You’ll immediately be struck by the museum’s ultra-contemporary architecture by Kazuyo Sejima, who designed this four-story museum to be approachable from all sides, with gentle slits dividing the buildings.
On the fourth floor is a permanent collection featuring a comprehensive view of how the master printmaker lived, with multilingual panels, high-quality replicas of Hokusai prints, and a model of Hokusai’s Sumida Ward art studio. The third and fourth floors host temporary exhibitions, in which works by the master and his disciples are displayed according to different themes. You’ll have to pay an additional fee, but seeing the ink, textures, and paper of a real-life Hokusai print is one that can’t be replicated in any digital image andiswell worth the fee.
MANGA ART HOTEL, TOKYO: An Overnight Stay in Manga-Lovers’ Heaven
If manga is already your daytime obsession, MANGA ART HOTEL, TOKYO invites you to spend the whole night indulging in your passion, catching up on your favourite characters or rediscovering new ones from the comfort of your bed. This novelty capsule hotel provides a wide selection of manga at your fingertips, on two floors of over 5,000 books displayed pristinely on contemporary white shelves in shared rooms.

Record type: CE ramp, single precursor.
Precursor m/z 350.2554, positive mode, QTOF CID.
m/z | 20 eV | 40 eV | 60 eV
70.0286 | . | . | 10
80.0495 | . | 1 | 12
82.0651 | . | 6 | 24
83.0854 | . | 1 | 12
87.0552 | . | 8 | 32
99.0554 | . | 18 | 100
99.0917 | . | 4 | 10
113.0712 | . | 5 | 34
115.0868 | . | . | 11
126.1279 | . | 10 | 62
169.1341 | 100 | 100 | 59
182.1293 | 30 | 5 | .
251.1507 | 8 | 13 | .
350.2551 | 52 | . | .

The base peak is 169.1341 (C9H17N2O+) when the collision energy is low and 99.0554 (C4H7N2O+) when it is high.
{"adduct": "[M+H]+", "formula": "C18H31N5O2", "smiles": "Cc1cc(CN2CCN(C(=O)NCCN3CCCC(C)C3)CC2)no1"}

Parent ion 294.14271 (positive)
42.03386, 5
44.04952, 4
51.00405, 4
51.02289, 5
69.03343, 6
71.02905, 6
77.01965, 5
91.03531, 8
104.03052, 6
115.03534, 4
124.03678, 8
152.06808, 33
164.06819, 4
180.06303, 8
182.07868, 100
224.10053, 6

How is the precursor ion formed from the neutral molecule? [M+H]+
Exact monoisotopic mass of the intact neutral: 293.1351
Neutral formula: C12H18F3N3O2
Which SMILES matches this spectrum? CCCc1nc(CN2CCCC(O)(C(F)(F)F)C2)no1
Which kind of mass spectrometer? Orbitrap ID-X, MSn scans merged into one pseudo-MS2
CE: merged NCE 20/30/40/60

Each floor is separated by gender, with enclosed capsule-style pods built among the hotel’s manga display shelves, floor-to-ceiling windows, and a balcony facing Tokyo’s brilliant cityscape. Peruse the manga collection, pick your book, and sink yourself into one of the balcony chairs or your own capsule space with curtains for privacy. With all the manga to read, you may not have time to sleep!
Okinawa: Cultural & Historical Union of Nature, Cuisine, and Ryukyu Heritage
While you could easily spend the rest of your Japan visit in the capital city, one direct three-hour flight to Okinawa via ANA airlines will leave you equally spellbound with its subtropical coral reef beaches, nutrient-dense island cuisine, and its ancient Ryukyu Kingdom heritage so uniquely Okinawan. For 450 years, the Ryukyu Kingdom ruled the Okinawa islands, flourishing as an independent nation, until the kingdom became a fiefdom under Japan, and then was designated as Okinawa Prefecture by the Meiji government in the late 19th century. However, visitors can still see the remnants of Ryukyu’s royal dynasty at the Shikinaen Royal Garden.
Shikinaen Royal Garden: Residence of Okinawa’s Ryukyu Royal Family